At the last EBTI meeting the delegates from Haein-sa had brought us the momentous news of the completion of the input of the entire Korean Buddhist canon into digital format, which they had in turn made available on a single CD-ROM. That stage of the project however, was not final, as issues of usability still remained. The two most pressing were (1) the need to use proprietary Korean software to access the documents and (2) the lack of an efficient search method. Since that time, they have attempted to solve the problem of searching by employing an independent software contractor to develop a search engine. This program has been developed to a certain extent, but still needs further work, as seen by the difficulties in carrying out their planned demonstration. The Haein-sa Tripitaka Koreana nonetheless remains the most advanced single project in the digitization of CJK canons.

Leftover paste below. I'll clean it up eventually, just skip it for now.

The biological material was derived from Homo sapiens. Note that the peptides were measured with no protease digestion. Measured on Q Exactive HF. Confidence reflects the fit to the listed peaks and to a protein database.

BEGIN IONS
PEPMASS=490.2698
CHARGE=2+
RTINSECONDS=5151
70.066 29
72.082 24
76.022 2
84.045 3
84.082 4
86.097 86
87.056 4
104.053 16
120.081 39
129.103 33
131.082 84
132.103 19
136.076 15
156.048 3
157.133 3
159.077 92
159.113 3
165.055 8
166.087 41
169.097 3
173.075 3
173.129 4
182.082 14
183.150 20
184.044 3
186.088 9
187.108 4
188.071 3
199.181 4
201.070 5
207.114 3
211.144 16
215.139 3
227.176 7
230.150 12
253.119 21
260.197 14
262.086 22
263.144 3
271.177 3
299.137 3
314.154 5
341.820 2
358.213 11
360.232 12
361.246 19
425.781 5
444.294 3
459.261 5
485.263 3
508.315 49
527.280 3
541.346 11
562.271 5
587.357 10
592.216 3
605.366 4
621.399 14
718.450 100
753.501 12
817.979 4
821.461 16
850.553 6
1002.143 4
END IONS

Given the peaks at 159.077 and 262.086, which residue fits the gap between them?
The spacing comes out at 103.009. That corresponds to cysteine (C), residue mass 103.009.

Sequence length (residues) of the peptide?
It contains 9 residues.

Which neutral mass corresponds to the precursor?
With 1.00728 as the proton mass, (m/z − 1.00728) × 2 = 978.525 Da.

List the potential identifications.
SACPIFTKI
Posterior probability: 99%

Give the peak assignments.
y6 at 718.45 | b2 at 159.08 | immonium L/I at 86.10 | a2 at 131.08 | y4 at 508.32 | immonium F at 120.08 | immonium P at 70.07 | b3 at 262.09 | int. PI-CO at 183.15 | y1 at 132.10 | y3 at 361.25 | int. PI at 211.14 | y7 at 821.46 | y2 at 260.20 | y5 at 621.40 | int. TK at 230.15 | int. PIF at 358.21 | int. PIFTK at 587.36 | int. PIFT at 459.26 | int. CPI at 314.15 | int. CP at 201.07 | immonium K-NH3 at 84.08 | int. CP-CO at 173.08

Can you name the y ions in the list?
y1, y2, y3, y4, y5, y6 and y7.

Archive Database for Choson Dynasty Buddhist Historical Records (an Archive database for modern period (1860-1960) Buddhist historical records.) Bon'gak Sunim, Jogye Sangha College, Seoul, Korea

This archive is based on the private research notes of the scholar Lee Hansong. After Mr. Lee's passing away, it was placed in the UC Berkeley library through the efforts of Prof. Lancaster. These were subsequently brought back to Korea, where the project run by the Ven. Bon'gak archived them in digital format and created a database to allow for their handling. The Ven. Bon'gak explained for us how the archive came to be placed into digital format, and then proceeded to offer a demonstration of the search function of the database.

Buddhist Philosophical Text Input Shoryu Katsura, Hiroshima University, Japan